There are two of them flying here locally among many other permutations of the cadets since we have promoted seniors here tirelessly to the new folks a number of years. We even have had for four years now an annual Senior Cadet pylon race which has been very successful with the fellows taking it quite seriously every year.
Beyond the obvious change to a taildragger I believe there is very little change from the prior EG versions all the EG's have included the bottom hatch. I think a plastic spinner may be included on this new sport version which I would recommend not using anyway and going to either an alum spinner nut or a full alum spinner.
Chad you will be very happy with this airplane, the quality of the ARF is a cut above the average we see these days out of China or anywhere on the Pacific Rim. Also don,t be shy about float flying as the Seniors are superb float ships. As to the engine your 46 AX will be an ideal engine by the way the AX series are my all time favorites.
Now to what engines I use in my four Cadet Seniors. First is the totally stock EG. this is my working airplane That live mostly to train new folks with and it has a .35AX yes smaller than recommended. It is the ideal engine for flight training in my opinion and most are shocked how well it works. This airplane I also use on occasion with a cradle for piggyback launching of gliders. Also this airplane with that little AX has done just fine in Cadet pylon where most of the fellows there go all the way up to the one cubic inch rules limit.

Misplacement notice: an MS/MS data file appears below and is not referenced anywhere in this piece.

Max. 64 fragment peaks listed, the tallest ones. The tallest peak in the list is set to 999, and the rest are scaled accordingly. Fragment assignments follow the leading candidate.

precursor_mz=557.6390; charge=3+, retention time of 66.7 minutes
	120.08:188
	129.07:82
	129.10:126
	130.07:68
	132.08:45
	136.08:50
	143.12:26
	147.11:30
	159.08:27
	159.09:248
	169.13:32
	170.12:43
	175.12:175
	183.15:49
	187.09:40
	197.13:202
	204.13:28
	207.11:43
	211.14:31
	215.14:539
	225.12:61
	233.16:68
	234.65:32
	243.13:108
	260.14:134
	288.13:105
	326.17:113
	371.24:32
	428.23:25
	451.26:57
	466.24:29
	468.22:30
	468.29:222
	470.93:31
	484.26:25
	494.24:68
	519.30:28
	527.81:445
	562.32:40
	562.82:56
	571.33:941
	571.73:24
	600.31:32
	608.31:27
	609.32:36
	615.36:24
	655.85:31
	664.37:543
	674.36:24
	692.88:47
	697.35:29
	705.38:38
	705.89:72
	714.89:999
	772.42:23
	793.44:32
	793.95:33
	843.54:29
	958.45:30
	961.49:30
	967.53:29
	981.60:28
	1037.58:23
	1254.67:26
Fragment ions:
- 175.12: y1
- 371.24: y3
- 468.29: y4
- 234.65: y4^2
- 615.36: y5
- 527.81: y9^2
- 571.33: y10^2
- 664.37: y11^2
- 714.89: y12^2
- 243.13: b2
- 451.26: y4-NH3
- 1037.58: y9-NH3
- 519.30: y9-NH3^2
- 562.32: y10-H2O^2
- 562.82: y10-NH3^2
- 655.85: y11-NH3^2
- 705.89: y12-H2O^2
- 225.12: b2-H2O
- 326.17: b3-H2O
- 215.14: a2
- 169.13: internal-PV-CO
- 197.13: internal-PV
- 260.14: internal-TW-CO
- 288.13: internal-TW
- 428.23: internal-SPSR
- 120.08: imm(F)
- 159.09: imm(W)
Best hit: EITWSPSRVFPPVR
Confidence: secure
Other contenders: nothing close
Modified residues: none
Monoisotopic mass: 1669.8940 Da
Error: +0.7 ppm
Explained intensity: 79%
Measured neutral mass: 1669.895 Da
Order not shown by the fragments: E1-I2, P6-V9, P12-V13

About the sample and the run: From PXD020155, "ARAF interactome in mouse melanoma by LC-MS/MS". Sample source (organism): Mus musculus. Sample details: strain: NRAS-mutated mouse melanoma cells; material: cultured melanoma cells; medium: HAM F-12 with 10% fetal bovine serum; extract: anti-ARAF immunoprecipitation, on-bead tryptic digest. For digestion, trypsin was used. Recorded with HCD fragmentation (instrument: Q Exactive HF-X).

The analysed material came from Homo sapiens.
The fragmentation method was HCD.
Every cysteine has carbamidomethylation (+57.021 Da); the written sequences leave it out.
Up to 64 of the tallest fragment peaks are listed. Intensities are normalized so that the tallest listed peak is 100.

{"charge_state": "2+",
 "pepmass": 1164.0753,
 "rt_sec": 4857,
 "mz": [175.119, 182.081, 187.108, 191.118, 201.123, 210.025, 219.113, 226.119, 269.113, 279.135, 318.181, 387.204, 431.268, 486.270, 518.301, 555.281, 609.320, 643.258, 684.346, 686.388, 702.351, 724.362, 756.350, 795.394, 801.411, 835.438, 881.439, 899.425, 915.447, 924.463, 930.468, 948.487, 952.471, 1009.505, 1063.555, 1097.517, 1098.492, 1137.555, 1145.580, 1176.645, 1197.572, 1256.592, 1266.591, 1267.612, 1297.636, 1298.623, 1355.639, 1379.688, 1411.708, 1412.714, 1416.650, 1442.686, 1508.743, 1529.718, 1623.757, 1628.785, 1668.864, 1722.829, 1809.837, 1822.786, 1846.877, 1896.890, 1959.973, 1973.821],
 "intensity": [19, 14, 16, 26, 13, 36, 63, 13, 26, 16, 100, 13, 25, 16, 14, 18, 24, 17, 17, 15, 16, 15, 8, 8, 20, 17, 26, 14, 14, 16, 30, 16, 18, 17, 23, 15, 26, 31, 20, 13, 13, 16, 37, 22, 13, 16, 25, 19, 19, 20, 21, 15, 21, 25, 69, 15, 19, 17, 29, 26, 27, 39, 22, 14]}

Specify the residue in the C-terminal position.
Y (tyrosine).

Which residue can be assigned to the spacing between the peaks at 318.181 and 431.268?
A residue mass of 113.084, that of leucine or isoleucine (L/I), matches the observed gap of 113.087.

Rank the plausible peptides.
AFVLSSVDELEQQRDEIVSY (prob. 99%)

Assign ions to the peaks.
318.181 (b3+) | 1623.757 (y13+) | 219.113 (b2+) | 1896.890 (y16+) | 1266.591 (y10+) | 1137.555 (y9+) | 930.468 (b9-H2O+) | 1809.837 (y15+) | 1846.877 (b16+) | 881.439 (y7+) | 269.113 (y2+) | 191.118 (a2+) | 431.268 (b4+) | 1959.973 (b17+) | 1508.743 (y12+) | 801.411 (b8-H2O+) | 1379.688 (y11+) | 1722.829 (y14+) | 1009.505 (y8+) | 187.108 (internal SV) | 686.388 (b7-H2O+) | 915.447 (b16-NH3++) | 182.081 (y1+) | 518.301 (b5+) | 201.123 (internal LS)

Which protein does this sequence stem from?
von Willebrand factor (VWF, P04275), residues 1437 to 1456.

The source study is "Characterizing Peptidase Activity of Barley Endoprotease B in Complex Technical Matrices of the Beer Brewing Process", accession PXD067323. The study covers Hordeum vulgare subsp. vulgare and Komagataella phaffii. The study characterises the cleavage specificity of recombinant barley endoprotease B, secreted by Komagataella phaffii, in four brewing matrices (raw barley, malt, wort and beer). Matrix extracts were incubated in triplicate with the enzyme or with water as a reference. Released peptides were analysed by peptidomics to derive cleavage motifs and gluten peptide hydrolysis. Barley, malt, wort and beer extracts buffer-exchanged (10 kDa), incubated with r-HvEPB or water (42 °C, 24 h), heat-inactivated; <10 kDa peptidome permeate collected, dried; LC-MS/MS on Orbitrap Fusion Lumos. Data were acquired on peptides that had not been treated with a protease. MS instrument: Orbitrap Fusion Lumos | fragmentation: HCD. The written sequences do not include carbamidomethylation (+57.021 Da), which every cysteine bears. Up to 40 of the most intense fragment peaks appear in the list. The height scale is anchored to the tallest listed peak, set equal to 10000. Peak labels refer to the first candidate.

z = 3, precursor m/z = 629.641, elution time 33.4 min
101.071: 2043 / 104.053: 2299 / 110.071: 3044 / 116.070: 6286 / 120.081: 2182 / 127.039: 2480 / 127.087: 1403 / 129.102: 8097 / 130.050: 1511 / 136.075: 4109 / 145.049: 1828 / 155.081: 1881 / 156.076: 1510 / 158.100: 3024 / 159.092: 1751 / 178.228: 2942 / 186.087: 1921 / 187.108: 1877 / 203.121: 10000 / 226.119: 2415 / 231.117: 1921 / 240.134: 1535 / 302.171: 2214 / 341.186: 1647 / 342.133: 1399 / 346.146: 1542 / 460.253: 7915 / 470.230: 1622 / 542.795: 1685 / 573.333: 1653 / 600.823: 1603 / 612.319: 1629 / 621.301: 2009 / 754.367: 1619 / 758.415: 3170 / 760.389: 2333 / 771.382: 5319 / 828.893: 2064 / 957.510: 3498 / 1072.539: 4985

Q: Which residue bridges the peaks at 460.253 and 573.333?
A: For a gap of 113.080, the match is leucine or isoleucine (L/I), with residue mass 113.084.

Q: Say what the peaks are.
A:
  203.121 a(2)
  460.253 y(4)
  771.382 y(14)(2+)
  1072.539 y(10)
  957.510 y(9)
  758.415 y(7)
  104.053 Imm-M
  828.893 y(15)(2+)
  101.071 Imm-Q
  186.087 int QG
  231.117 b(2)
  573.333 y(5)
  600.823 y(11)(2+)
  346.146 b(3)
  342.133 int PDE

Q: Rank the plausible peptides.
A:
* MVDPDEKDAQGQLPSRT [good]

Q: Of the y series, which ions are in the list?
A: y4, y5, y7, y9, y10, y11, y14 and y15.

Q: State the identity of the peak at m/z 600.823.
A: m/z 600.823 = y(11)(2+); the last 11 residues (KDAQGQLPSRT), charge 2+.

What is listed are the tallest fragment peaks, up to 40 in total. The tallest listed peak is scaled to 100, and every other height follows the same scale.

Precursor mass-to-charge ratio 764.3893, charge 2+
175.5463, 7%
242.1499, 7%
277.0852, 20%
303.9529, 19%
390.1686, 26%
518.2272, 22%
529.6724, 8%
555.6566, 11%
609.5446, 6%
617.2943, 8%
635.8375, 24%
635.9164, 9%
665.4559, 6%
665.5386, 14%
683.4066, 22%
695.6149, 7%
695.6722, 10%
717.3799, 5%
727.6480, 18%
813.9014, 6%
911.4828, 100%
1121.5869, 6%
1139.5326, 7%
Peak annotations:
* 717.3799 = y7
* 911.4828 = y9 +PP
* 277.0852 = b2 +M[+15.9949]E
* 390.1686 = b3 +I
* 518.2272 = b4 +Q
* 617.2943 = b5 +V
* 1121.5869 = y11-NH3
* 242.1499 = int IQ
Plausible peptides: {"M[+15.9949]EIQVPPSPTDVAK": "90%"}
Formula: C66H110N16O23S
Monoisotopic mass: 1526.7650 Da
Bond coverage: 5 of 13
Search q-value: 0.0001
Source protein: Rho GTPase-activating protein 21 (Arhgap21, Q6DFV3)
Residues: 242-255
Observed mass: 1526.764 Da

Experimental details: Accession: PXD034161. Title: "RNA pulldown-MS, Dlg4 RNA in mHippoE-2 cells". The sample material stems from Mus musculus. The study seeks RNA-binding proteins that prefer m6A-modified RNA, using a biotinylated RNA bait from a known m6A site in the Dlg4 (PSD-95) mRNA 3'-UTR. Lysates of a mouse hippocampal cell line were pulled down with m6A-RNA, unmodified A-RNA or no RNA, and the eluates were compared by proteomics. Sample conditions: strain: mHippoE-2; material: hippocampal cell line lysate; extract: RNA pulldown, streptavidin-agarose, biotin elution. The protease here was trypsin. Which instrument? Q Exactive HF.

My next Senior cadet is what I called the Quad Cadet it is a four engine bash with four .25FX's it has a slight wing extension to 87 inchs. A wonderful ship on its second set of engines and flys wheels, floats as well as being a night flyer. There are now two flying as it has been copied by another. (by the way that is a wonderful compliment).
The thind in my fleet is what I call the Catalina Cadet and it is set up for wheels or a large single central float. It has extended wing to 89 inchs and an internal fuel system that carries almost a gallon of fuel in three tanks. Powered originally with an .95AX this proved more than needed and later whas changed to a .65AX in the interest of fuel economy. This ship has completed a non stop static flight of 6 hours and twelve minutes with the .65 but I am now going to change to a 15cc OSGT gas engine seeking even more economy.
My fourth Cadet was not assembled, bashed or built by me but was built at least twentyfive years ago by a friend who it is getting a bit difficult to for him to transport. He presented me with this wonderful gift of his 'Bushmaster' It is approximately a 30% enlargement of a standard Senior with a wing span of around 97 inchs and is permanently on floats. The power is an ancient Magnum .80 fourstroke that pulls the very heavy ship amazingly well at what can only be described as a 'stately pace'. When the flaps are down this ship flys slower than any of the foamys on beach and its just a joy to make one touch and go after another.
There is one more that I forgot and it is the Seniorita Cadet that I bashed with two .25FX's specifically to train fellows on how to fly a twin engine airplanes on one engine. This one is a transformer as it does double duty in just minutes and changes to a glider that is aerotowed aloft with a GP Stearman.
So yes I love Cadets, all of them and no they are not all I fly
Chad you will love yours its a great choice and so is the engine your have.